68 out of 173 in the latest worldwide index
Area: 2,780,400 sq. km
Head of state: Cristina Fernandez de Kirchner, since December 2007
Relations remain tense between a section of the private press and President Cristina Fernandez. A draft law to limit media concentration is set to replace the broadcast law adopted by the military regime which in still in force.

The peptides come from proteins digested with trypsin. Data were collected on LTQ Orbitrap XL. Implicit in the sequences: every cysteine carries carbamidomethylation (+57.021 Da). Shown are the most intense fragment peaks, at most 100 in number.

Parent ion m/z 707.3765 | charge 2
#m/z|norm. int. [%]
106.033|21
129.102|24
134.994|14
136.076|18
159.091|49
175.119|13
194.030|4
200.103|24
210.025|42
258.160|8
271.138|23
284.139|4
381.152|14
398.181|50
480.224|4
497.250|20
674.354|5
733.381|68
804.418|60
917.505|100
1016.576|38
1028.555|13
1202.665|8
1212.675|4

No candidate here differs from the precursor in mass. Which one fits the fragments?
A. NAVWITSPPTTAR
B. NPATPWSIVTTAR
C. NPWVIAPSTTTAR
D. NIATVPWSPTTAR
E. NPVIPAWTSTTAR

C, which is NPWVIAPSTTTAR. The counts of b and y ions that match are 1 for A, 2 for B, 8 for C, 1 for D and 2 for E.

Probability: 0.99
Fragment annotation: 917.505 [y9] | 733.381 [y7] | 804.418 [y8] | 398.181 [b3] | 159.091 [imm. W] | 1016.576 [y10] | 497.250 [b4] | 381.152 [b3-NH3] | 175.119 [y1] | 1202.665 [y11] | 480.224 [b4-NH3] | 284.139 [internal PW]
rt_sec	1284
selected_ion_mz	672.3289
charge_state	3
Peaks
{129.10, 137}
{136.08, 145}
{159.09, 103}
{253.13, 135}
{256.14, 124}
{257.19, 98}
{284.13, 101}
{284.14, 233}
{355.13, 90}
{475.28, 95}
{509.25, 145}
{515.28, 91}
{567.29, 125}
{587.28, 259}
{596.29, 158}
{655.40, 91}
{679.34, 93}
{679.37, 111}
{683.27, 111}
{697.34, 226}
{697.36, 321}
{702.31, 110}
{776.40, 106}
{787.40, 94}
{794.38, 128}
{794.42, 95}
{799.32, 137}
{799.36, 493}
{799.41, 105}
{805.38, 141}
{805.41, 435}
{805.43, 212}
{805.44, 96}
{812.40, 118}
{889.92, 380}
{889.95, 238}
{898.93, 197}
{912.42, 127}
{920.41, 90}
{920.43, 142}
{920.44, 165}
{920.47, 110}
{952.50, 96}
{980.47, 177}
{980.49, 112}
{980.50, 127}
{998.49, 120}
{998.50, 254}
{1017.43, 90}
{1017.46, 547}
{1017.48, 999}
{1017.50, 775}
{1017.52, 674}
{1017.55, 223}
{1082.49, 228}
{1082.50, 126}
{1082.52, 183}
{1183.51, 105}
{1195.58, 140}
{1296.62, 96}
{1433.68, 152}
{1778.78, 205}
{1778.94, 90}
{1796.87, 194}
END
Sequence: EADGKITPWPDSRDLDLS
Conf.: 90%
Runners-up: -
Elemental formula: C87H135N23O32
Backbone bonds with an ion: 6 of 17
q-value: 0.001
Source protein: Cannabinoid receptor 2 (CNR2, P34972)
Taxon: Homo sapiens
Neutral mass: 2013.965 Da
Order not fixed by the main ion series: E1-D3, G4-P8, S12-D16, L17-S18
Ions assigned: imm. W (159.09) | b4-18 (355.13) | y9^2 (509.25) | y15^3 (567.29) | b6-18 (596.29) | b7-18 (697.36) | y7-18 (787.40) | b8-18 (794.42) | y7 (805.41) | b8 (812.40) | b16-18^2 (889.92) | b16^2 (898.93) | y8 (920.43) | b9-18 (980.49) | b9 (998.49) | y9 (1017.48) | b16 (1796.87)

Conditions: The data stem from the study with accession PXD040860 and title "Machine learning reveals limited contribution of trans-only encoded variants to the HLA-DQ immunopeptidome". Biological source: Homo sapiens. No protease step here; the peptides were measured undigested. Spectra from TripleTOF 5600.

Relations remain strained between a section of the private press and President Cristina Fernandez, whose husband and predecessor Nestor Kirchner, refused to give a single press conference throughout his time in office (2003-2007). His cold-shoulder was chiefly reserved for the daily La Nacion, which was open in its opposition to “Kirchnerism”. In fact, it is the leading press group, Clarin, which is taking the main role in fighting a draft law designed to curb media concentration, which is admittedly excessive in argentine. The draft law, backed by the president herself, would replace the 15 September 1980 broadcast law adopted by the military regime but still in force and which has recently led to the closure of independent radios. Amendments made to this law after the return to democracy in 1983 at the same time reduced government control over programme content and boosted media concentration. Some cases of pressure being brought to bear by federal authorities have further fuelled tension between the press and the presidential palace. However, most incidents of assault and intimidation have involved provincial media when they raise embarrassing issues with governors. They are often either rewarded or punished for their editorial line through unfair distribution of official advertising. Direct violence against the media is rare, compared to other countries in the region, but cases too often go unpunished. A draft resolution on the safety of journalists proposed in the lower house of the Federal Congress in October 2008 by the deputy, Diana Conti, close to the Kirchner administration, has still not been adopted.